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Hot Read: Clemson Still Kings of the ACC

By Dave Holcomb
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Clemson proved once again they might not have a real peer in the ACC, as the Tigers routed the No. 7-ranked Miami Hurricanes, 42-17.

Top 10 showdowns in the ACC have been rare in recent years. On Saturday, Clemson proved once again they might not have a real peer in the ACC, as the Tigers routed the No. 7-ranked Miami Hurricanes, 42-17.

Clemson has played very well this season but this was certainly the Tigers’ most complete performance through the first five weeks. Clemson has won 25 straight ACC games and its domination of the second-best ACC team through the first month of the 2020 season was even more impressive as it came on a day many other Top 10 teams struggled.

Here are five thoughts from Clemson’s blowout win Saturday night:

1. Clemson Defense Takes the Spotlight

Without a doubt, Trevor Lawrence and Travis Etienne shined again for the Tigers, but Clemson’s defense was arguably even better, as it held Miami’s explosive offense to almost zero big plays.

In the first three games of the season, the Hurricanes averaged almost 6.7 yards per play, but Saturday, they posted 3.9 yards per play. Junior running back Cam’Ron Harris was rushing for more than 8.0 yards per carry before Saturday, but Clemson held him to only three yards on eight rushing attempts.

The Hurricanes had nine plays that went for at least 30 yards in their first three games. On Saturday, Miami reached 30 yards on just two of its 13 drives.

Quarterback D’Eriq King was basically Miami’s only offense. While scrambling, he accumulated 84 of the team’s 210 yards. The Tigers also had three takeaways and five sacks.

2. Miami Not Quite Ready for Primetime

As good as Clemson’s defense was, Miami continuously beat themselves. The Hurricanes committed 15 penalties for 135 yards. Through the third quarter, Miami only had 17 more offensive yards than penalty yardage.

In the first half, the Hurricanes only had two first downs. Despite those struggles, Miami was within 11 points to begin the second half, and the Hurricanes defense recovered a fumble early in the third quarter, which set up King and Miami at the Clemson 40-yard line.

But after picking up one first down, King threw an interception in the end zone. That pretty much ended Miami’s chances of coming back.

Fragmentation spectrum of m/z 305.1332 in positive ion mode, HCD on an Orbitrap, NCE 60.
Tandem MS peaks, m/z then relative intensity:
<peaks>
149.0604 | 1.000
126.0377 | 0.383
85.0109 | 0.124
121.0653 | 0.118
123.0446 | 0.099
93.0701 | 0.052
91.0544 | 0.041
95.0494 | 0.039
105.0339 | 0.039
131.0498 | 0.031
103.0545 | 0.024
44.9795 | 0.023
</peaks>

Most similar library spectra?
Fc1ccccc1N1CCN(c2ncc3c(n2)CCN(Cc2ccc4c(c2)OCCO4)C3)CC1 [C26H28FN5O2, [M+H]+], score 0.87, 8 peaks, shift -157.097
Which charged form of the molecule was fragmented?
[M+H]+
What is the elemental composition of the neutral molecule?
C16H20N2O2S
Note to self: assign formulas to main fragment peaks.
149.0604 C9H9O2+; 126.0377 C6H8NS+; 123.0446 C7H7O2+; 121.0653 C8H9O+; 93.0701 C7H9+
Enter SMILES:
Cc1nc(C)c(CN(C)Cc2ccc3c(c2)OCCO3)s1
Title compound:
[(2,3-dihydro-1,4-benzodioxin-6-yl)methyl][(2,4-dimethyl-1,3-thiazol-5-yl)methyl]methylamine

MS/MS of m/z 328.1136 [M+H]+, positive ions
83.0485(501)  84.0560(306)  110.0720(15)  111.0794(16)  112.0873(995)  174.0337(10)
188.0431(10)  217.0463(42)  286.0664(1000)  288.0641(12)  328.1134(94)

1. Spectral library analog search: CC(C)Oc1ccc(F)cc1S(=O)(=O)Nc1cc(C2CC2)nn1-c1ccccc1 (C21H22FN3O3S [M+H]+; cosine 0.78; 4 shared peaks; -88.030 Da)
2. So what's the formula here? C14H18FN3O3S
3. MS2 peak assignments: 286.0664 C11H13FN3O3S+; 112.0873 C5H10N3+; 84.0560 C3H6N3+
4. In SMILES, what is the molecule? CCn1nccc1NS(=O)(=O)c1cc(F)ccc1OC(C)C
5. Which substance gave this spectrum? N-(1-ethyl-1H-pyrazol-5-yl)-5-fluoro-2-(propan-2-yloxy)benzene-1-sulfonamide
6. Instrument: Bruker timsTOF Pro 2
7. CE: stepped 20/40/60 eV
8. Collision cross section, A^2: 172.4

3. Trevor Lawrence is Not Just Talented; He’s Tough

The score indicates Clemson had an easy night, but that really wasn’t the case for Lawrence. The Miami defense battered him most of the game, pressuring him on passing downs and imposing big hits on him when the Clemson quarterback decided to run.

It boiled over for Lawrence when he scored a rushing touchdown just after leaving the game with an injury in the third quarter. After tallying a three-yard touchdown run, Lawrence spiked the ball into a Miami’s defender’s face.

Lawrence rightfully earned a taunting penalty, but the Tigers have to love the fight their quarterback showed in a game that was pretty much already decided. Don’t mess with Lawrence and the Tigers.

4. Field Goal Unit Again Clemson’s Achilles Heel

If there’s only one thing to criticize with the Tigers at the moment, it’s definitely their kicking game.

Clemson kicker B.T. Potter saw all three of his field-goal attempts blocked Saturday. Miami’s Bubba Bolden got his hand on two of them. The Hurricanes ran a blocked field goal just before halftime back for a touchdown.

Dabo Swinney can receive most of the criticism for that play. Attempting a 61-yard field goal just before halftime was not a good idea at all. As expected, Potter’s kick was low on the very long kick and easily blocked.

But the other two blocks were due to poor execution on the Tigers special teams unit. That must be cleaned up in case Clemson ever plays a close game.

5. Miami Missed Chances to Compete in Second Half

After the scoop and score to end the second quarter, the Hurricanes only trailed by 11 and started the second half with the football. But they went three-and-out to begin the third quarter.

Then, Miami’s defense gifted King and the offense a fumble recovery in Clemson territory, but just four plays later, the Hurricanes gave possession right back.

On the first drive of the game, Clemson faced a fourth-and-4 at the Miami 37-yard line. The Lawrence pass fell incomplete, but the Hurricanes lined up offsides, giving the Tigers a first down. Clemson scored on the drive and then never trailed.

Miami must do a better job of taking advantage of its opponent’s mistakes if it’s going to be a serious national contender.